After a career spanning 37 years Jim received a letter on Monday informing him that he will soon be out of a job.
He has been taking part in indefinite strike action against proposals by Johnston Press to cut 18 staff at South Yorkshire Newspapers. He will now appeal against his redundancy and wants it to be heard by company chief executive John Fry.
Said Jim: “I have now been made redundant by JP, in a brown paper envelope couriered to my home on Monday evening after close of play and shoved through my letterbox – a fine thank-you from a company for whom I worked for seven-plus years, for a maximum salary of £25,000 and from whom I claimed but a handful of expenses in those seven years, running my own car on my own petrol while acting as everything from editor to photographer.
He added: “I have now demanded that my appeal is heard by Fry himself and the considered by board of directors.”
Jim ran a story on the front page of the Mexborough-based paper when the proposals were announced which led to a dispute with management who made changes to the article.
Jim then checked the company’s Editors’ Handbook in which CEO John Fry says “editors must be free to edit without management interference”.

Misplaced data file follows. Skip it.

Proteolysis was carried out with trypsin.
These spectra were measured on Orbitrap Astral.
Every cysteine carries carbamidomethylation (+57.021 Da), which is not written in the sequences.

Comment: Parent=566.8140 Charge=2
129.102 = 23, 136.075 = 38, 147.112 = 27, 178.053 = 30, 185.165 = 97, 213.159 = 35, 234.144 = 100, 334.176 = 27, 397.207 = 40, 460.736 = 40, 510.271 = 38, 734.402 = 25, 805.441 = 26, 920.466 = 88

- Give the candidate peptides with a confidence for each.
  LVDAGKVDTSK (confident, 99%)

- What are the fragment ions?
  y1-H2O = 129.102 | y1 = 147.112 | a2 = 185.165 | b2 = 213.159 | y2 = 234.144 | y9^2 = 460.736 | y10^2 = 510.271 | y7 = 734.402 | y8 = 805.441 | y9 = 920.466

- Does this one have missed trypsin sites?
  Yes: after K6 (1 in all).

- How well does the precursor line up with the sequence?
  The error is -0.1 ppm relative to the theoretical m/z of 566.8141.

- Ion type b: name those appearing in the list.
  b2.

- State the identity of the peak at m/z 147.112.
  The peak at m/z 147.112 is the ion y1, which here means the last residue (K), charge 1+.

He then brought a grievance against editor-in-chief Graeme Huston for gross misconduct which was not upheld by the company.
He later went on to speak at a National Union of Journalists’ meeting in which he not only revealed his own wage but the wages of all his staff.
He said he was paid £25,500 while trainee journalists at South Yorkshire Newspapers were on £14,000; page designers £15,000; senior reporters £18,000; and assistant editors £24,000.
Yesterday we reported that he is due to meet with Labour leader Ed Miliband to talk about regional newspaper companies being included in the phone hacking enquiry.
Doncaster-based editor-in-chief of South Yorkshire Newspapers Graeme Huston will take over responsibility for the South Yorkshire Times.
Johnston Press did not wish to comment.